A couple of days ago, I made a variation of my serendipitous nectarine and plum chicken. This time I substituted apples and yellow tomatoes for the plums. It was just as moist and delicious as the original, and I found myself planning side dishes appropriate to its Moroccan roots. But just as visions of spiced couscous and raisin-dotted sweet potatoes danced in my head, I realized this dish takes a whopping two cups of my runny, homemade mistake of a ketchup recipe. At this pace I’ll run out of my what-will-I-do-with-it preserve long before the fall is over.
While I can make more with the peaches and tomatoes that fill my freezer, I have a dilemma. Do I make the Five-Fruit Ketchup Recipe Mary Anne Dragan intended when she wrote Well Preserved: Small Batch Preserving for the New Cook? Of do I repeat my original mistake and rename the results?
I interviewed Dragan a while ago, and she takes a fairly laid back approach to making preserves. Sure, she’s a stickler for food safety, but as long as you sterilize and seal properly, she’s actually pretty flexible. She’s doesn’t insist on fancy equipment and even encourages adaptation. “Don’t be afraid to modify the recipe by experimenting with the fruits and vegetables. Add your own flair,” Dragan told me on the phone. “Toss in candied ginger. Don’t like ginger? Try cinnamon.”
So it’s carte blanche? Not quite. Dragan adds, “Don’t mess with the sugar or vinegar levels. They’re carefully developed to balance flavours and texture.”
While you can easily double or triple her recipes, Dragan encourages small batches for two practical reasons. “If you don’t like it [the results] it’s not a big deal.” Fair enough.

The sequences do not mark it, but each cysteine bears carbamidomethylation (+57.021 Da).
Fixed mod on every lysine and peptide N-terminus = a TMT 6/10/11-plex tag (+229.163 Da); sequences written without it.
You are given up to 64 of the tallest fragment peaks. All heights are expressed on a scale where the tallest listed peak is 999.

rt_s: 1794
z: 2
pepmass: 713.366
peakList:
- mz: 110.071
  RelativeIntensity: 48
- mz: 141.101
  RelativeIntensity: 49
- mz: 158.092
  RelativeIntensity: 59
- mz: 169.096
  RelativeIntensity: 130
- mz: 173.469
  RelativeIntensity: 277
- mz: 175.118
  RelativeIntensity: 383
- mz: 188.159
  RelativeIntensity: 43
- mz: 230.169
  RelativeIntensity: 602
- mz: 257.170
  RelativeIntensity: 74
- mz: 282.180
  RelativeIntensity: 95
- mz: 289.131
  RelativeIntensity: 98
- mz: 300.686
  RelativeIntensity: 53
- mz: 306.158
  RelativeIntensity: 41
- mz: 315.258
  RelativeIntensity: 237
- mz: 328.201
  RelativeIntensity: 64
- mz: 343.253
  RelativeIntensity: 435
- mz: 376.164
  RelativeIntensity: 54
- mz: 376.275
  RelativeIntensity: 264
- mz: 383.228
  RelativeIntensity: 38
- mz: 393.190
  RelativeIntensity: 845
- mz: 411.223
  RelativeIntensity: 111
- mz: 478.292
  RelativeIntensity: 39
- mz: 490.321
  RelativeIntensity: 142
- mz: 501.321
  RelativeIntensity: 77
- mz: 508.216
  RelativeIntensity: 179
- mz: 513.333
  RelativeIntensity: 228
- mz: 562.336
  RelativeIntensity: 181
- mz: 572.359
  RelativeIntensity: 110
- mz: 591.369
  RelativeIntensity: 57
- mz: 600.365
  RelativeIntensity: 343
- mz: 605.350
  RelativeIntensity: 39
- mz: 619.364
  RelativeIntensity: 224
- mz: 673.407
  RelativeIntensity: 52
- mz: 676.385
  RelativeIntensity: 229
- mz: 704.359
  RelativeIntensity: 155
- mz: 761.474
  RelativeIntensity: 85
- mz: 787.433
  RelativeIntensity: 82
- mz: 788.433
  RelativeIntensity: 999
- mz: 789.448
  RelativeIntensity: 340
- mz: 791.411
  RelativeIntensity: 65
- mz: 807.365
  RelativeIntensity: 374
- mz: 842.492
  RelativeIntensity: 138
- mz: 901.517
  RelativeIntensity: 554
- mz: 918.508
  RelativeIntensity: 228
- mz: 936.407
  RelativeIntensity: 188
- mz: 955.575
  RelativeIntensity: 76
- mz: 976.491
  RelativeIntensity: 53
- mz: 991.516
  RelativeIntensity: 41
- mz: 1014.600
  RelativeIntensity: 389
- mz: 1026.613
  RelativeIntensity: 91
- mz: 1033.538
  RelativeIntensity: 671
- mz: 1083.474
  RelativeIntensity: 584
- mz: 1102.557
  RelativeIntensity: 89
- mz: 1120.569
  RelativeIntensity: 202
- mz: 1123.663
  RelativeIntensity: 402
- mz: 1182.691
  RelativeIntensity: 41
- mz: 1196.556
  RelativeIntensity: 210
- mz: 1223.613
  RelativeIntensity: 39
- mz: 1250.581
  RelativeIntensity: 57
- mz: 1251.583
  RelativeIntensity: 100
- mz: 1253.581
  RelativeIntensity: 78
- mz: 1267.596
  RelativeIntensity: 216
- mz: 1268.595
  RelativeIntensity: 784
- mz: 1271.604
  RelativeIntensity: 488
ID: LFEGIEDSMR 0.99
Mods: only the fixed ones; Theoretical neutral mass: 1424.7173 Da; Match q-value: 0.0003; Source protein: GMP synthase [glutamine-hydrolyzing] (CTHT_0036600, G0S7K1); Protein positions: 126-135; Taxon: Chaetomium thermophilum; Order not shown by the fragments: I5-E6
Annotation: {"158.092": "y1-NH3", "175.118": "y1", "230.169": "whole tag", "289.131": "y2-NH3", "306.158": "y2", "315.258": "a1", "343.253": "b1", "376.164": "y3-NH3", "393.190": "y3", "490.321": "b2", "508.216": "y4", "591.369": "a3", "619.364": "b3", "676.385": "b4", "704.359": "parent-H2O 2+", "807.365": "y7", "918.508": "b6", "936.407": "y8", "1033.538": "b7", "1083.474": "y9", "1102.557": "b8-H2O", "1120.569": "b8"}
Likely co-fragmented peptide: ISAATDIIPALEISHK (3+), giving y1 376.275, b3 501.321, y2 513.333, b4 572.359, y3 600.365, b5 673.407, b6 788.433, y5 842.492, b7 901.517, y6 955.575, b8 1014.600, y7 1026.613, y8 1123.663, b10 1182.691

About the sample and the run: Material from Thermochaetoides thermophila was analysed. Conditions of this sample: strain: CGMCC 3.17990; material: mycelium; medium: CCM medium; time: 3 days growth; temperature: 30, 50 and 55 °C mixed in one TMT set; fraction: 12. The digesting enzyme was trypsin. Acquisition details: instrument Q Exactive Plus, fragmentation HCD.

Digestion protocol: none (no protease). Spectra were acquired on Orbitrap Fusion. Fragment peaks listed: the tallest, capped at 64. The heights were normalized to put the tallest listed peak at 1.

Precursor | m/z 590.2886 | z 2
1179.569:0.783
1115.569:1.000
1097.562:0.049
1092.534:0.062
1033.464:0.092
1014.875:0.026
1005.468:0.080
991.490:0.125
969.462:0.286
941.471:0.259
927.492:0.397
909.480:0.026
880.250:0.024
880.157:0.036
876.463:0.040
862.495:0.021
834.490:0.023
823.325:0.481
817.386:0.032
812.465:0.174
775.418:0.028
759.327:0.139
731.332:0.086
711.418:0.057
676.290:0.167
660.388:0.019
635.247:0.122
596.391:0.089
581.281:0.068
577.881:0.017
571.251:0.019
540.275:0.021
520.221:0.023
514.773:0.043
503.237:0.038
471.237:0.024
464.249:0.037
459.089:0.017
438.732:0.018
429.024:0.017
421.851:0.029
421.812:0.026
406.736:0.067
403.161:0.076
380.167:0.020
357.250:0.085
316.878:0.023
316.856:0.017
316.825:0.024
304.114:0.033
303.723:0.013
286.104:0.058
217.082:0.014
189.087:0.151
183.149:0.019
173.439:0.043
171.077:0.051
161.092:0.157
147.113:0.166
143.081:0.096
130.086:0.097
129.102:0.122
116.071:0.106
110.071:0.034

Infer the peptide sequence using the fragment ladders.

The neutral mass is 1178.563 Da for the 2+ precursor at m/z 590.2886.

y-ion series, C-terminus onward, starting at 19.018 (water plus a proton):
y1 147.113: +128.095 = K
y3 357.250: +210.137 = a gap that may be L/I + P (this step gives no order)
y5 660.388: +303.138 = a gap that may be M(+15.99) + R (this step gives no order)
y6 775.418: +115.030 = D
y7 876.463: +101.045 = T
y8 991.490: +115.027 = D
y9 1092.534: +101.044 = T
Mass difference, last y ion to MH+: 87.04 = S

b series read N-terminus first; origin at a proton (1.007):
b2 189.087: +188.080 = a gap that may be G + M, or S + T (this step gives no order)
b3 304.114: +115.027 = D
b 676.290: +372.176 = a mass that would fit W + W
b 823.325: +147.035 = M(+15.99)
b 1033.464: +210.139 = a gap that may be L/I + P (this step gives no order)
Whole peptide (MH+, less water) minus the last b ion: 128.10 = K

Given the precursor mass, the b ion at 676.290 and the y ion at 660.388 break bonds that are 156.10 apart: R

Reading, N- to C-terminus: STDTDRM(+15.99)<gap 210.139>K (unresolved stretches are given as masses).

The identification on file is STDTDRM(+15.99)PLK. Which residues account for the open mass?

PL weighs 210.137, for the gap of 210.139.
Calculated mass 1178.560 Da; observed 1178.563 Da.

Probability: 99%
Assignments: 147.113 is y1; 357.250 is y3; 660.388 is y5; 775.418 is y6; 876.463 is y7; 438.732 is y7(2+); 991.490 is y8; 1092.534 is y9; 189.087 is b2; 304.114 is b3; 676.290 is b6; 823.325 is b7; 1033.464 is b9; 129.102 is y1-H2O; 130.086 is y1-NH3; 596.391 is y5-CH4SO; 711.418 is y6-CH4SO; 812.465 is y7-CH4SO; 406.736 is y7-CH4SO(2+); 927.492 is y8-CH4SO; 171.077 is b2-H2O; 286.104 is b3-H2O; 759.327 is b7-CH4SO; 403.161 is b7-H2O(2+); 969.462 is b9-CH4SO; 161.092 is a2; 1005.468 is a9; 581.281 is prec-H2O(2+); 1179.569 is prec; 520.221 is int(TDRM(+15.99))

Second, preserves only keep a year or two. Although a properly sealed jar of jam is safe to eat after a couple of years on the pantry shelf, its flavour will have deteriorated. And flavour is the main reason you make your own preserves? Isn’t it?
So, embracing Dragan’s adventuresome attitude, I no longer consider my runny tomato and peach perserves a thin and anemic version of her Five-Fruit Ketchup. I’m going to claim it as my own. But I’m not calling it ketchup. And at the rate I’m going, I know it won’t last long enough to lose its zing.
So tell me, what preserve do you wish you made more of? Or perhaps you have other culinary suggestions for this sauce?
Tomato and Peach Ketchup
Adapted from Mary Anne Dragan’s Well Preserved: Small Batch Preserving for New Cooks (Whitecap, 2009)
Makes about six to seven 8-ounce (250 mL) jars
- two 3-inch cinnamon sticks
- 1/2 tsp whole cloves
- 1 tsp ground nutmeg
- 1 tsp black peppercorns, whole
- 1 tsp mustard seeds
- 6 cups tomatoes, peeled and chopped
- 8 cups peaches, peeled and chopped
- 1 cup onion, chopped
- 2 cloves garlic, minced
- 2 jalapenos peppers, seeded and minced
- 2 cups apple cider vinegar
- 2 cups brown sugar
- 2 tsp salt
- Tie the cinnamon, cloves, nutmeg, peppercorns and mustard in a few layer of cheesecloth.
- Put all ingredients into a heavy bottomed stock pot or Dutch oven.
- Bring the ingredients to a boil then reduce heat to a simmer and simmer, for 1 hour, stirring often.
- Meanwhile, sterilize jars, lids and collars.
- Remove from heat and throw out the spice bag.
- Press the mixture through a sieve or food mill.
- Return to the pot and bring to a boil again. Turn off heat.
- Pour the sauce into sterilized jars, being sure to leave headspace.
- Wipe the rims before sealing according to manufacturer’s directions.
- Process sealed jars in a boiling water bath for 10 to 15 minutes.